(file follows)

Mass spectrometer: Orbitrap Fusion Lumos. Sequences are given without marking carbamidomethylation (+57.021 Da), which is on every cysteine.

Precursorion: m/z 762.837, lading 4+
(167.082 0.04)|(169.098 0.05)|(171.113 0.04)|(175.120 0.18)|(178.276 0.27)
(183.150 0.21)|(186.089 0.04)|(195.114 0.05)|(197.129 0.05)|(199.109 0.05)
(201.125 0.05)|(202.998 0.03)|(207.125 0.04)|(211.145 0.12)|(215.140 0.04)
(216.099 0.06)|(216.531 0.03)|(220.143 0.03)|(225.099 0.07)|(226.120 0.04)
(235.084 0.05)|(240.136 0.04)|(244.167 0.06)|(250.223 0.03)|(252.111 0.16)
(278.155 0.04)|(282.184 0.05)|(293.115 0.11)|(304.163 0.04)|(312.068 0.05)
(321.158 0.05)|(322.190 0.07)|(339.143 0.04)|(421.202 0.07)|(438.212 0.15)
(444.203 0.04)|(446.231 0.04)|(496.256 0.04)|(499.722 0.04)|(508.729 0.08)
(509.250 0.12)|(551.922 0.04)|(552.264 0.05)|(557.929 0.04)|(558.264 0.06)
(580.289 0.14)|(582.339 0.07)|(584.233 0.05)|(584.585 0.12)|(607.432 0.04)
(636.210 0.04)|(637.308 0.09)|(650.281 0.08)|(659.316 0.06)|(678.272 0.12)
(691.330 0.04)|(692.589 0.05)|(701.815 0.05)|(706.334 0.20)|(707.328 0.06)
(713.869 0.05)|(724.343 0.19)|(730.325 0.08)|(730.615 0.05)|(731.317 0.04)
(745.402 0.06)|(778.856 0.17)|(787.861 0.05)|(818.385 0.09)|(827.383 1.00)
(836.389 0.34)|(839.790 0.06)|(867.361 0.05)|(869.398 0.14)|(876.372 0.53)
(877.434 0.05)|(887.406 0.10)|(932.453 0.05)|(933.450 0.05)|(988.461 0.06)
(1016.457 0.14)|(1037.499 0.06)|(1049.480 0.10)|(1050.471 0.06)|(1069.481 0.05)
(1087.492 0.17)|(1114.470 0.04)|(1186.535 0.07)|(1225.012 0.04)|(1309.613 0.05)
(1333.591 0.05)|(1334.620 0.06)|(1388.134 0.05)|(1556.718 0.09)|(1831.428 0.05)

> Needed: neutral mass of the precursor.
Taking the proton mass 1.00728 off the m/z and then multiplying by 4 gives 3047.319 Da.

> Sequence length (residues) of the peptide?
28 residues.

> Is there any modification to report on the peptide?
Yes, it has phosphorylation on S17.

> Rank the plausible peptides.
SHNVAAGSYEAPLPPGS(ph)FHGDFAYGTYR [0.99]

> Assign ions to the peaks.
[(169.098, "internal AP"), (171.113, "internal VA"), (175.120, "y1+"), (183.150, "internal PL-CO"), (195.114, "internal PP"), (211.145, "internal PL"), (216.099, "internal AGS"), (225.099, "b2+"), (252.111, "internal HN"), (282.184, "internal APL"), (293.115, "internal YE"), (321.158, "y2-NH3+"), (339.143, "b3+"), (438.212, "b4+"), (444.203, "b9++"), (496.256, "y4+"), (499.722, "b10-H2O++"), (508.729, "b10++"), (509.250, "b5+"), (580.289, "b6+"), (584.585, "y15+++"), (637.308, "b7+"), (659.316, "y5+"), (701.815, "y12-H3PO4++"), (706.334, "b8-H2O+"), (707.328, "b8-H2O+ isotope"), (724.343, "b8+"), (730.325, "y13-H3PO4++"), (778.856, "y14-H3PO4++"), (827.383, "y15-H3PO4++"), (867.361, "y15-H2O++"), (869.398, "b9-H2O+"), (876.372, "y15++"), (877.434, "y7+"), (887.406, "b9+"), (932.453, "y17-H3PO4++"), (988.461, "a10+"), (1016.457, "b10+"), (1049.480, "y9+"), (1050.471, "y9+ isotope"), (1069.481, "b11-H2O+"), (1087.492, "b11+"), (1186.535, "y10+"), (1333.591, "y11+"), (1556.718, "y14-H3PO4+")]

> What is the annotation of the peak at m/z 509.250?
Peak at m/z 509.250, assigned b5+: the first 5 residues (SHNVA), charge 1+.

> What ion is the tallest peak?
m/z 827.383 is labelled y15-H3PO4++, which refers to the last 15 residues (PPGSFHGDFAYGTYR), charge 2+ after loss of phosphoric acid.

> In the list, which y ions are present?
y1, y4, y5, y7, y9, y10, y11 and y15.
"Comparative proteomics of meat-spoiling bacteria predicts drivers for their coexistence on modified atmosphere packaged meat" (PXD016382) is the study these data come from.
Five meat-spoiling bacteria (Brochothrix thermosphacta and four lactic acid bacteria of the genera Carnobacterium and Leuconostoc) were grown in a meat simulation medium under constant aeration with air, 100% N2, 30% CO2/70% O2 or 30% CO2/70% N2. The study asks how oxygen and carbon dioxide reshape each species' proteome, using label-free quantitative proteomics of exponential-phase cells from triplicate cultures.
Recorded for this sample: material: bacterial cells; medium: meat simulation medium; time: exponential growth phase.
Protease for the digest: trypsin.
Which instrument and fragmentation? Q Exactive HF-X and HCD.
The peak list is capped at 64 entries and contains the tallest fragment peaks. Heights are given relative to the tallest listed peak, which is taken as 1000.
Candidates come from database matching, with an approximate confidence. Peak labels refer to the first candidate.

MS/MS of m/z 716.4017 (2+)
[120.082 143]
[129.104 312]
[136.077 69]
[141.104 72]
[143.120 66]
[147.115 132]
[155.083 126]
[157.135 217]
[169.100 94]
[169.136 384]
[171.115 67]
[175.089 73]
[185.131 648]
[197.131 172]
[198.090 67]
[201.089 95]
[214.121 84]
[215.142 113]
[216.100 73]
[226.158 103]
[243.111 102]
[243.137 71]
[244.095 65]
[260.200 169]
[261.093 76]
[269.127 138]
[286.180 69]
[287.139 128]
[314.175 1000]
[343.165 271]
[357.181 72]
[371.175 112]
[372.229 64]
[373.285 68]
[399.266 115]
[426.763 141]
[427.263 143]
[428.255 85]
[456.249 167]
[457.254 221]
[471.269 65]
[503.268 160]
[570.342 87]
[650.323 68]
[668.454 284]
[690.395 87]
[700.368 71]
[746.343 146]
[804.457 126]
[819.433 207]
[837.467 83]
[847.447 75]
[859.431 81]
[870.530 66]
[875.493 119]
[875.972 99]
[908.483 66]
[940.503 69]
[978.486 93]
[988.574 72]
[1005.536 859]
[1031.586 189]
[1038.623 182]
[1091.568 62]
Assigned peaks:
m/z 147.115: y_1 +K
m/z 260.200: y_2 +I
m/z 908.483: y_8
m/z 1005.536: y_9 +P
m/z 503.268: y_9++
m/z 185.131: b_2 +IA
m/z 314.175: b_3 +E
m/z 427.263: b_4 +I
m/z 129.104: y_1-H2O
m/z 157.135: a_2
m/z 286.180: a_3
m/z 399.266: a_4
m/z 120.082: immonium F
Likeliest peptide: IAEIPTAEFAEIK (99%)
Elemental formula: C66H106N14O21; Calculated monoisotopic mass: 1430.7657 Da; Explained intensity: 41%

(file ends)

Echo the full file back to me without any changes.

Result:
Mass spectrometer: Orbitrap Fusion Lumos. Sequences are given without marking carbamidomethylation (+57.021 Da), which is on every cysteine.

Precursorion: m/z 762.837, lading 4+
(167.082 0.04)|(169.098 0.05)|(171.113 0.04)|(175.120 0.18)|(178.276 0.27)
(183.150 0.21)|(186.089 0.04)|(195.114 0.05)|(197.129 0.05)|(199.109 0.05)
(201.125 0.05)|(202.998 0.03)|(207.125 0.04)|(211.145 0.12)|(215.140 0.04)
(216.099 0.06)|(216.531 0.03)|(220.143 0.03)|(225.099 0.07)|(226.120 0.04)
(235.084 0.05)|(240.136 0.04)|(244.167 0.06)|(250.223 0.03)|(252.111 0.16)
(278.155 0.04)|(282.184 0.05)|(293.115 0.11)|(304.163 0.04)|(312.068 0.05)
(321.158 0.05)|(322.190 0.07)|(339.143 0.04)|(421.202 0.07)|(438.212 0.15)
(444.203 0.04)|(446.231 0.04)|(496.256 0.04)|(499.722 0.04)|(508.729 0.08)
(509.250 0.12)|(551.922 0.04)|(552.264 0.05)|(557.929 0.04)|(558.264 0.06)
(580.289 0.14)|(582.339 0.07)|(584.233 0.05)|(584.585 0.12)|(607.432 0.04)
(636.210 0.04)|(637.308 0.09)|(650.281 0.08)|(659.316 0.06)|(678.272 0.12)
(691.330 0.04)|(692.589 0.05)|(701.815 0.05)|(706.334 0.20)|(707.328 0.06)
(713.869 0.05)|(724.343 0.19)|(730.325 0.08)|(730.615 0.05)|(731.317 0.04)
(745.402 0.06)|(778.856 0.17)|(787.861 0.05)|(818.385 0.09)|(827.383 1.00)
(836.389 0.34)|(839.790 0.06)|(867.361 0.05)|(869.398 0.14)|(876.372 0.53)
(877.434 0.05)|(887.406 0.10)|(932.453 0.05)|(933.450 0.05)|(988.461 0.06)
(1016.457 0.14)|(1037.499 0.06)|(1049.480 0.10)|(1050.471 0.06)|(1069.481 0.05)
(1087.492 0.17)|(1114.470 0.04)|(1186.535 0.07)|(1225.012 0.04)|(1309.613 0.05)
(1333.591 0.05)|(1334.620 0.06)|(1388.134 0.05)|(1556.718 0.09)|(1831.428 0.05)

> Needed: neutral mass of the precursor.
Taking the proton mass 1.00728 off the m/z and then multiplying by 4 gives 3047.319 Da.

> Sequence length (residues) of the peptide?
28 residues.

> Is there any modification to report on the peptide?
Yes, it has phosphorylation on S17.

> Rank the plausible peptides.
SHNVAAGSYEAPLPPGS(ph)FHGDFAYGTYR [0.99]

> Assign ions to the peaks.
[(169.098, "internal AP"), (171.113, "internal VA"), (175.120, "y1+"), (183.150, "internal PL-CO"), (195.114, "internal PP"), (211.145, "internal PL"), (216.099, "internal AGS"), (225.099, "b2+"), (252.111, "internal HN"), (282.184, "internal APL"), (293.115, "internal YE"), (321.158, "y2-NH3+"), (339.143, "b3+"), (438.212, "b4+"), (444.203, "b9++"), (496.256, "y4+"), (499.722, "b10-H2O++"), (508.729, "b10++"), (509.250, "b5+"), (580.289, "b6+"), (584.585, "y15+++"), (637.308, "b7+"), (659.316, "y5+"), (701.815, "y12-H3PO4++"), (706.334, "b8-H2O+"), (707.328, "b8-H2O+ isotope"), (724.343, "b8+"), (730.325, "y13-H3PO4++"), (778.856, "y14-H3PO4++"), (827.383, "y15-H3PO4++"), (867.361, "y15-H2O++"), (869.398, "b9-H2O+"), (876.372, "y15++"), (877.434, "y7+"), (887.406, "b9+"), (932.453, "y17-H3PO4++"), (988.461, "a10+"), (1016.457, "b10+"), (1049.480, "y9+"), (1050.471, "y9+ isotope"), (1069.481, "b11-H2O+"), (1087.492, "b11+"), (1186.535, "y10+"), (1333.591, "y11+"), (1556.718, "y14-H3PO4+")]

> What is the annotation of the peak at m/z 509.250?
Peak at m/z 509.250, assigned b5+: the first 5 residues (SHNVA), charge 1+.

> What ion is the tallest peak?
m/z 827.383 is labelled y15-H3PO4++, which refers to the last 15 residues (PPGSFHGDFAYGTYR), charge 2+ after loss of phosphoric acid.

> In the list, which y ions are present?
y1, y4, y5, y7, y9, y10, y11 and y15.
"Comparative proteomics of meat-spoiling bacteria predicts drivers for their coexistence on modified atmosphere packaged meat" (PXD016382) is the study these data come from.
Five meat-spoiling bacteria (Brochothrix thermosphacta and four lactic acid bacteria of the genera Carnobacterium and Leuconostoc) were grown in a meat simulation medium under constant aeration with air, 100% N2, 30% CO2/70% O2 or 30% CO2/70% N2. The study asks how oxygen and carbon dioxide reshape each species' proteome, using label-free quantitative proteomics of exponential-phase cells from triplicate cultures.
Recorded for this sample: material: bacterial cells; medium: meat simulation medium; time: exponential growth phase.
Protease for the digest: trypsin.
Which instrument and fragmentation? Q Exactive HF-X and HCD.
The peak list is capped at 64 entries and contains the tallest fragment peaks. Heights are given relative to the tallest listed peak, which is taken as 1000.
Candidates come from database matching, with an approximate confidence. Peak labels refer to the first candidate.

MS/MS of m/z 716.4017 (2+)
[120.082 143]
[129.104 312]
[136.077 69]
[141.104 72]
[143.120 66]
[147.115 132]
[155.083 126]
[157.135 217]
[169.100 94]
[169.136 384]
[171.115 67]
[175.089 73]
[185.131 648]
[197.131 172]
[198.090 67]
[201.089 95]
[214.121 84]
[215.142 113]
[216.100 73]
[226.158 103]
[243.111 102]
[243.137 71]
[244.095 65]
[260.200 169]
[261.093 76]
[269.127 138]
[286.180 69]
[287.139 128]
[314.175 1000]
[343.165 271]
[357.181 72]
[371.175 112]
[372.229 64]
[373.285 68]
[399.266 115]
[426.763 141]
[427.263 143]
[428.255 85]
[456.249 167]
[457.254 221]
[471.269 65]
[503.268 160]
[570.342 87]
[650.323 68]
[668.454 284]
[690.395 87]
[700.368 71]
[746.343 146]
[804.457 126]
[819.433 207]
[837.467 83]
[847.447 75]
[859.431 81]
[870.530 66]
[875.493 119]
[875.972 99]
[908.483 66]
[940.503 69]
[978.486 93]
[988.574 72]
[1005.536 859]
[1031.586 189]
[1038.623 182]
[1091.568 62]
Assigned peaks:
m/z 147.115: y_1 +K
m/z 260.200: y_2 +I
m/z 908.483: y_8
m/z 1005.536: y_9 +P
m/z 503.268: y_9++
m/z 185.131: b_2 +IA
m/z 314.175: b_3 +E
m/z 427.263: b_4 +I
m/z 129.104: y_1-H2O
m/z 157.135: a_2
m/z 286.180: a_3
m/z 399.266: a_4
m/z 120.082: immonium F
Likeliest peptide: IAEIPTAEFAEIK (99%)
Elemental formula: C66H106N14O21; Calculated monoisotopic mass: 1430.7657 Da; Explained intensity: 41%